September 05, 2011
NYC Letter: Happy Labor Union Day!
Day 958 of CHOPE
The right to organize and collectively bargain is a fundamental American value. Since its beginnings in our country, organized labor has raised our living standards and built our middle class. It is the reason we have a minimum wage, weekends away from work to rest and spend time with family, and basic protections in our workplaces. Many Americans today are given opportunities because their parents and grandparents fought for these basic rights and values. The principles upheld by the honorable laborers of generations past and their unions continue to fuel the growth of our economy and a strong middle class.
PRESIDENTIAL PROCLAMATION -- LABOR DAY
September 2, 2011 (White House)
HAPPY LABOR UNION DAY!
Labor Day is many things, foremost it is the recognition of the American worker and celebrates the American work ethic. We do not begrudge the unions their bouquet in Mr. Obama's proclamation. They spent a lot of money to elect him and talk is cheap.
In their day labor unions championed many important workplace reforms. Today's labor unions still trade on the progressive achievements of Samuel Gompers, but are run by thugs like Richard Trumka (and this) and James P. Hoffa and lesser thuglings.
Unions have a long history of violence, vandalism and sabotage, and physical and rhetorical intimidation, which might explain how thugs rise from the rank and file to become executive thugs. Union thuggery is under-reported in the press because it is viewed as one of those unpleasant necessities on the endless road to "progressive" justice.
WHY DO WE ACCEPT UNION VIOLENCE?
by Bill Frezza
August 22, 2011 (RCP) - What makes it socially acceptable to harass, intimidate, vandalize, beat up, and even shoot someone because they are willing to do a job for a wage that you are not willing to accept? ... What is it that is so noble about giving union bosses monopoly control over certain professions that we accept it when they break heads?
... Things sure turned ugly fast in the recent Verizon strike. The Associated Press reported 70 acts of sabotage in the first week. ... According to the National Institute for Labor Relations Research there have been 4,400 recorded acts of labor violence since 1991. The Teamsters lead the pack with 454, as one would expect from an organization once infiltrated by organized crime. The Teamsters have plenty of company, yet few offenders are called to account. In the Homestead tradition, law enforcement tends to melt away when a union goes on a rampage. Barely three percent of violent crimes committed by union members lead to an arrest or conviction.
This can only happen due to public acceptance.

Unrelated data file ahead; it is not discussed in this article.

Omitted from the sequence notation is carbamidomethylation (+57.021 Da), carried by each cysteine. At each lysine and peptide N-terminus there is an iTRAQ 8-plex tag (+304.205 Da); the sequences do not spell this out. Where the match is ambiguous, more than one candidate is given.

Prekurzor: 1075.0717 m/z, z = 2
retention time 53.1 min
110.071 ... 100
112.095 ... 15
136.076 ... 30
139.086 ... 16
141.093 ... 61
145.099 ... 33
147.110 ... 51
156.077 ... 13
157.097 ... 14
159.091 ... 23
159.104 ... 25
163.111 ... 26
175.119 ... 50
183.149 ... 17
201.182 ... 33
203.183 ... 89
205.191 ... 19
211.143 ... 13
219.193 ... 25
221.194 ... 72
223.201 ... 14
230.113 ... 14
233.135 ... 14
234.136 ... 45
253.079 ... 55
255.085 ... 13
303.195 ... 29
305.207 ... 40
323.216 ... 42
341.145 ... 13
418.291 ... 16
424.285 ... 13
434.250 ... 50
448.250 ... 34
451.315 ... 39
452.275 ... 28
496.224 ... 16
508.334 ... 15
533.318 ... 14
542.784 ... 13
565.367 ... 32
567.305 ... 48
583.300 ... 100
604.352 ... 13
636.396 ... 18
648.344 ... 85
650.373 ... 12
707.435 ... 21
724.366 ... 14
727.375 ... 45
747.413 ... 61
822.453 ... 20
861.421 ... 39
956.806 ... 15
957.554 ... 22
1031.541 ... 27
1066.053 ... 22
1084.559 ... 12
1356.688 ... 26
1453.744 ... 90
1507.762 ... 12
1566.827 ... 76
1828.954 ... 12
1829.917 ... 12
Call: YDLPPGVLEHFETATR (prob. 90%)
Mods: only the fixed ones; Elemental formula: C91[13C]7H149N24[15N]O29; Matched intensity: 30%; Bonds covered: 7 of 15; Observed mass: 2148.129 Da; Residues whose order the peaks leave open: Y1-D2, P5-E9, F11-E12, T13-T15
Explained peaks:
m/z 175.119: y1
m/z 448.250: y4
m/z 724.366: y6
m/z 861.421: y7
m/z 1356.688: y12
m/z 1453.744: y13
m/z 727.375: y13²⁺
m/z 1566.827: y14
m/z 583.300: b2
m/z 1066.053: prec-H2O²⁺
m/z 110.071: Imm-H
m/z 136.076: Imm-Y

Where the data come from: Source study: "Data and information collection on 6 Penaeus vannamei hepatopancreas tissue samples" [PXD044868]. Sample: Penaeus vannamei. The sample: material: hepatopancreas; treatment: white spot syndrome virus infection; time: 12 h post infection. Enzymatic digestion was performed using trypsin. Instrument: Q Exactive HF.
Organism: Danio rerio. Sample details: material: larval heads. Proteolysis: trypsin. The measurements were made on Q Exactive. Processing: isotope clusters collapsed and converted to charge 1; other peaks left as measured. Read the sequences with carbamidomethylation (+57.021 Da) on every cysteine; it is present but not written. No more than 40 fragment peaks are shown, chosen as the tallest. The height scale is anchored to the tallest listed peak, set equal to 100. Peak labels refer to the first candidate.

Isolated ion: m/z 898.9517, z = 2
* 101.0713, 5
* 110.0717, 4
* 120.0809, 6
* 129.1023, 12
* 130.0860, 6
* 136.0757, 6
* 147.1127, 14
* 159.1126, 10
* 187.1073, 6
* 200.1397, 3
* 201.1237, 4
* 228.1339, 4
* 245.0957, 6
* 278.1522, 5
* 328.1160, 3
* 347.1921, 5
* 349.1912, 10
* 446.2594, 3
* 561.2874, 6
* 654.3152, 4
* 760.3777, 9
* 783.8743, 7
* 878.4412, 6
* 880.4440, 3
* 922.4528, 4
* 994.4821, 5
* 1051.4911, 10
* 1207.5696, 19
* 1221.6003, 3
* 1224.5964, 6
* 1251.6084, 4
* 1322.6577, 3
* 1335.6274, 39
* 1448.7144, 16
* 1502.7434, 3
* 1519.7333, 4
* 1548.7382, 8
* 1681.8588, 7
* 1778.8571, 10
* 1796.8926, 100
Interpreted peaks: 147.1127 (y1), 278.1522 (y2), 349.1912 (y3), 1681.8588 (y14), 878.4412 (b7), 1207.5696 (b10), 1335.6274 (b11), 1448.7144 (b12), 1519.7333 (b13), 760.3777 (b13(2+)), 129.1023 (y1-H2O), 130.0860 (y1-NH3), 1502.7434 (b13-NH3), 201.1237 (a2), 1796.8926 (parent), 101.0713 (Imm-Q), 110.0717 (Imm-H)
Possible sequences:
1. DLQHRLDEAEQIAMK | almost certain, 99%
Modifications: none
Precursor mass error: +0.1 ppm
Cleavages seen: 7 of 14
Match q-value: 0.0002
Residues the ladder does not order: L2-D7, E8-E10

After WWII unions prospered but overplayed their hand in the 60s and membership began a precipitate decline in the 70s.
In 2010, the union membership rate--the percent of wage and salary workers who were members of a union--was 11.9 percent, down from 12.3 percent a year earlier, the U.S. Bureau of Labor Statistics reported today. The number of wage and salary workers belonging to unions declined by 612,000 to 14.7 million. In 1983, the first year for which comparable union data are available, the union membership rate was 20.1 percent, and there were 17.7 million union workers. ... The union membership rate for public sector workers (36.2 percent) was substantially higher than the rate for private sector workers (6.9 percent).
With the loss of membership came a loss of influence on the shop floor, so unions focused on the kingmaking finance business.
OP-ED September 3, 2011 (WaEx) - Unfortunately, President Obama still hasn't provided an effective plan to restore our economic dynamism and put these people back to work. Instead, he has focussed his labor policies on the few Americans (one in 14 in the private sector) who still belong to unions, largely ignoring the 90 percent of workers who don't. That's because those unions -- in many cases against their members' desires -- provide massive, poorly disclosed, campaign expenditures on behalf of Democrats. The result has been panoply of policies that are sapping America's economic vigor while enshrining privileges for a fortunate few.
... Obama never hid from voters his fealty to union bosses. He promised the Service Employees International Union that as president, he would make the union's agenda his own. And since Obama's inauguration, top union bosses have had more access to the White House than most of Obama's Cabinet secretaries. American workers, the vast majority of whom have nothing to gain from unionization, can only wish they had a president who cared for their interests, and for broader prosperity, as much as he cares for this single, dying institution.
Representing less than 12% of American labor, unions remain a powerful force not because they can muster yesteryears' broad-based membership, because -- they may huff and puff -- still they pay the big bills (and here).
CHOPE.Posted by Damian at September 5, 2011 12:00 PM